A frequent speaker in the Senate, Fraser was impatient if he felt debate was becoming bogged down by minor matters: ‘I often vote for the second reading of a Bill, in the hope that I may be able in Committee to secure some amendment of it’. He urged that legislation should not be so complex as to be counter-productive. He protested against restrictions on the sale of postage stamps: ‘I have often paid my tram fare with stamps’. He was also less than flattering in his assessment of the matter of a High Court of Australia saying ‘I have long held the opinion that the wisest course for a Government to pursue would be to select three Judges—three of the most suitable men from the State bench—who could be spared. I am told they have not much work to do’.
Fraser opposed the Conciliation and Arbitration Bill ‘in toto’, and said that if the Bill were applied to rural industry it would prove ‘the biggest obstacle yet placed in the way of the prosperity of this country’. He disagreed entirely with union preference, was convinced that the Bill would do more harm than good and objected to state railway employees being included in its provisions. He opposed the Kalgoorlie to Port Augusta Railway: ‘It is a mistake to build a line through country without natural water . . . ’. However, he voted for Yass–Canberra as the federal capital site in the two decisive ballots of 6 November 1908.
One of the richest men in the first Parliament, he had been a director of the City of Melbourne Bank, and was embarrassed by its crash in 1893, and perhaps even by some laughter at his expense when the issue later surfaced in the Senate. In debate on the Commonwealth Bank Bill in 1911, he argued against the establishment of a national bank, commenting that ‘Australia is almost over-banked now’. He considered that a proposal for the Commonwealth Government to reduce its holdings of gold would lead the country down ‘the road to ruination’.
In his last speech on 17 December 1912, prior to leaving politics at the age of eighty, Fraser reiterated his opposition to the Commonwealth encroaching on the powers of the states. In debate on the Constitution Alteration (Trade and Commerce) Bill, he argued that if the six Constitution Alteration Bills were carried powers possessed by the state Parliaments would be duplicated. This, he considered would lead to ‘confusion worse confounded’.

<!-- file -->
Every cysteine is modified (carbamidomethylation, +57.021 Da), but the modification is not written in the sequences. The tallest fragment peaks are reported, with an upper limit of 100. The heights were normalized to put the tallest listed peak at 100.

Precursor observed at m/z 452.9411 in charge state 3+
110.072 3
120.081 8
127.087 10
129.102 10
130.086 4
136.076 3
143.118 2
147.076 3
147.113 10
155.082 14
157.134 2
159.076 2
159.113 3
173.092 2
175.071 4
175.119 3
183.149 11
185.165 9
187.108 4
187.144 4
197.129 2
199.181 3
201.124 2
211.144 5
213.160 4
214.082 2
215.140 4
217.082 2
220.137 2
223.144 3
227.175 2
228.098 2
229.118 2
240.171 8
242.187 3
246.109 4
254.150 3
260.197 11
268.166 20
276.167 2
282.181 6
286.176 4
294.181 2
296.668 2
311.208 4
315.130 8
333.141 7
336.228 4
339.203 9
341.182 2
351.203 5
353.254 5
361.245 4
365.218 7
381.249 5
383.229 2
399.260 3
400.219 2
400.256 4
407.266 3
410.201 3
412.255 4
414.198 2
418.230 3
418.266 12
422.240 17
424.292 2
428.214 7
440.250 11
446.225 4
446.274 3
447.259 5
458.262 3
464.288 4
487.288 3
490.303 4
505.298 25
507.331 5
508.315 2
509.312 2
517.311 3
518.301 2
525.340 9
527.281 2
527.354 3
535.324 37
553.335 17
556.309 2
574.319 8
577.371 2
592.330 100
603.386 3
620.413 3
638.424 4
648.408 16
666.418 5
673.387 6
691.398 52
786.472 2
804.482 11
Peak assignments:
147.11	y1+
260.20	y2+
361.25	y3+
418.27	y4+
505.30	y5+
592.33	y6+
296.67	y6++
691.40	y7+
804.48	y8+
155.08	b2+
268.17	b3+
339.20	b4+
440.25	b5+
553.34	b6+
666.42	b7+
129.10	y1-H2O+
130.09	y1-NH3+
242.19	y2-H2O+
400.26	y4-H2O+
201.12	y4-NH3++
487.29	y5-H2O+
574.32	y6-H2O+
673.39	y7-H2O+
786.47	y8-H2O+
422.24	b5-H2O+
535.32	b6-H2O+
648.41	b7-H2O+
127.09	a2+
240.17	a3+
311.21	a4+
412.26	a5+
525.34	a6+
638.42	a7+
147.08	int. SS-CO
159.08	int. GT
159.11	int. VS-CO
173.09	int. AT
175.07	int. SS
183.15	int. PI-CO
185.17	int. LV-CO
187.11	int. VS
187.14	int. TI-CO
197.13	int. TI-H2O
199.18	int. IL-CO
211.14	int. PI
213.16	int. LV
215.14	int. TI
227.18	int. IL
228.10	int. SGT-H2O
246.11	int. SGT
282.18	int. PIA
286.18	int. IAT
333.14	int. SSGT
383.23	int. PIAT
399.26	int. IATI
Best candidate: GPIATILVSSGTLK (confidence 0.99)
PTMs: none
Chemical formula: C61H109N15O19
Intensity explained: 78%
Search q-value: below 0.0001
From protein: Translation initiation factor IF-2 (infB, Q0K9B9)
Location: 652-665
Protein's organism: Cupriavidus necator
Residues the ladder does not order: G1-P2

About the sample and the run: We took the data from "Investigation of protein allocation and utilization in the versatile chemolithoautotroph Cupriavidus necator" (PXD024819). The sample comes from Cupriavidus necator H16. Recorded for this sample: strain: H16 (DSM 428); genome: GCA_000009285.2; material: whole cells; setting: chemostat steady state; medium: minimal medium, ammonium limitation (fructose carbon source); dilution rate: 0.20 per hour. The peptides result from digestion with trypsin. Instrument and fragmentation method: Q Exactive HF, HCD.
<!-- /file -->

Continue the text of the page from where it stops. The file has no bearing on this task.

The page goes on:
Fraser died in a private hospital in the Melbourne suburb of Ivanhoe on 30 July 1919 and was buried in the Presbyterian portion of the Brighton Cemetery, the cortege leaving his residence, ‘Norla’, Irving Road, Toorak. In Geelong in 1861, he had married Margaret Bolger; there were two daughters of the marriage. Margaret died in 1880, and in 1885 at Mundoolan, Beaudesert, Queensland, Fraser married Anna Bertha Collins; from this second marriage, there were three sons. Anna survived him as did one daughter, Marion Jane, and two sons, Douglas Martin and John Neville.
An ardent imperialist, Fraser was appointed KB in 1918. He had served as chairman of the Australian Widows’ Fund Life Assurance Society, a director of the Melbourne Evening Standard and a grand master of the Loyal Orange Lodge of the Grand Lodge of Port Phillip. In the Senate, Edward Millen said that Fraser was ‘one of those who did much to build up this Australia of ours’. Malcolm Fraser, who was Prime Minister of Australia from 1975 to 1983, is Sir Simon’s grandson.
Elizabeth M. Redmond, ‘Fraser, Sir Simon’, ADB, vol. 4; Pastoral Review (Melbourne),16 August 1919, pp. 703–704; Michael Cannon (ed.), Victoria’s Representative Men at Home, Today’s Heritage, Melbourne, 1977, pp. 41–42; Argus (Melbourne), 31 July 1919, p. 6; CPD, 21 May 1901, p. 43, 19 June 1901, p. 1221; James Smith (ed.), The Cyclopedia of Victoria, vol. 1, 1903, Cyclopedia Company, Melbourne, p. 148.
 Pastoral Review, (Melbourne), 16 August 1919, pp. 703–704; Simon Fraser, The True Story of the Beginning of the Artesian Water Supply of Australia, George Robertson, Melbourne, 1914.
 Herald (Melbourne), 1 May 1976, p. 26; Table Talk (Melbourne), 13 September 1889, p. 2.
 AFCD,24 March 1897, p. 81, 21 September 1897, p. 998.
 CPD, 21 May 1901, pp. 36–43.
 CPD, 23 November 1904, p. 7271, 14 June 1901, p. 1165, 4 July 1901, pp. 2045, 2053, 21 May 1901, p. 41.
 CPD, 23 November 1904, pp. 7271, 7273–7274, 7282, 17 November 1904, p. 7096, 30 November 1911, p. 3405, 6 November 1908, p. 2108.
 Gavin Souter, Acts of Parliament, MUP, Carlton, Vic., 1988, p. 53; Michael Cannon, The Land Boomers, MUP, Carlton, Vic., 1995, pp. 222, 224, 226; Herald (Melbourne), 1 May 1976, p. 25; CPD,23 November 1904, pp. 7271–7272, 14 December 1911, pp. 4432–4433.
 CPD, 17 December 1912, p. 7189.
 Argus (Melbourne), 31 July 1919, p. 6; Punch (Melbourne), 28 December 1905, p. 928; CPD, 6 August 1919, p. 11217.
This biography was first published in The Biographical Dictionary of the Australian Senate, vol. 1, 1901-1929, Melbourne University Press, Carlton South, Vic., 2000, pp. 275-277.